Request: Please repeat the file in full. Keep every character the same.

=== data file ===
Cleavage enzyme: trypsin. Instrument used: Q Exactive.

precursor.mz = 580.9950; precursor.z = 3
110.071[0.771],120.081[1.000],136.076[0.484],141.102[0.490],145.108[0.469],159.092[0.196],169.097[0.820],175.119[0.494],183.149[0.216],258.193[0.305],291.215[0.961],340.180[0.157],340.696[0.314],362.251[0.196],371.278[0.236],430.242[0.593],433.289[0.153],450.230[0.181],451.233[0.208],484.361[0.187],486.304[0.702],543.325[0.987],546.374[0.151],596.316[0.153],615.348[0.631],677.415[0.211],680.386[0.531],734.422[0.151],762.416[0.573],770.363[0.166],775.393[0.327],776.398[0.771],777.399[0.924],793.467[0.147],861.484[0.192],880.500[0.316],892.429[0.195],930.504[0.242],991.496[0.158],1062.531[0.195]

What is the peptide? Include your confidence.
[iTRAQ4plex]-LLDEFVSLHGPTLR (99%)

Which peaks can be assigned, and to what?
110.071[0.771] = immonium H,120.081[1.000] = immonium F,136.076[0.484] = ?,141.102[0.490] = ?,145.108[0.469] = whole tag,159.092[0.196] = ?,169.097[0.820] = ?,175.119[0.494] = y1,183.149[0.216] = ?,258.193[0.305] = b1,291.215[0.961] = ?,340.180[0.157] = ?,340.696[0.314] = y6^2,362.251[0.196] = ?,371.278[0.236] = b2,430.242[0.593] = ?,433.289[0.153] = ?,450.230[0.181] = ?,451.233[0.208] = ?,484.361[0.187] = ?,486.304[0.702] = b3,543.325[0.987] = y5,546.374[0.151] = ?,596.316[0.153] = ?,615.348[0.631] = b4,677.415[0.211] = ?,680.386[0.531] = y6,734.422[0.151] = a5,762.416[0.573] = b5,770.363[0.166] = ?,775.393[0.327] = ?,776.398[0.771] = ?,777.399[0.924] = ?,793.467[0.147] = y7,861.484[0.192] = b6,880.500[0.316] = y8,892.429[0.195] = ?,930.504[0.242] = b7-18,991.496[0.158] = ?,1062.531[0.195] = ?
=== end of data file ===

Cleavage enzyme: trypsin. Instrument used: Q Exactive.

precursor.mz = 580.9950; precursor.z = 3
110.071[0.771],120.081[1.000],136.076[0.484],141.102[0.490],145.108[0.469],159.092[0.196],169.097[0.820],175.119[0.494],183.149[0.216],258.193[0.305],291.215[0.961],340.180[0.157],340.696[0.314],362.251[0.196],371.278[0.236],430.242[0.593],433.289[0.153],450.230[0.181],451.233[0.208],484.361[0.187],486.304[0.702],543.325[0.987],546.374[0.151],596.316[0.153],615.348[0.631],677.415[0.211],680.386[0.531],734.422[0.151],762.416[0.573],770.363[0.166],775.393[0.327],776.398[0.771],777.399[0.924],793.467[0.147],861.484[0.192],880.500[0.316],892.429[0.195],930.504[0.242],991.496[0.158],1062.531[0.195]

What is the peptide? Include your confidence.
[iTRAQ4plex]-LLDEFVSLHGPTLR (99%)

Which peaks can be assigned, and to what?
110.071[0.771] = immonium H,120.081[1.000] = immonium F,136.076[0.484] = ?,141.102[0.490] = ?,145.108[0.469] = whole tag,159.092[0.196] = ?,169.097[0.820] = ?,175.119[0.494] = y1,183.149[0.216] = ?,258.193[0.305] = b1,291.215[0.961] = ?,340.180[0.157] = ?,340.696[0.314] = y6^2,362.251[0.196] = ?,371.278[0.236] = b2,430.242[0.593] = ?,433.289[0.153] = ?,450.230[0.181] = ?,451.233[0.208] = ?,484.361[0.187] = ?,486.304[0.702] = b3,543.325[0.987] = y5,546.374[0.151] = ?,596.316[0.153] = ?,615.348[0.631] = b4,677.415[0.211] = ?,680.386[0.531] = y6,734.422[0.151] = a5,762.416[0.573] = b5,770.363[0.166] = ?,775.393[0.327] = ?,776.398[0.771] = ?,777.399[0.924] = ?,793.467[0.147] = y7,861.484[0.192] = b6,880.500[0.316] = y8,892.429[0.195] = ?,930.504[0.242] = b7-18,991.496[0.158] = ?,1062.531[0.195] = ?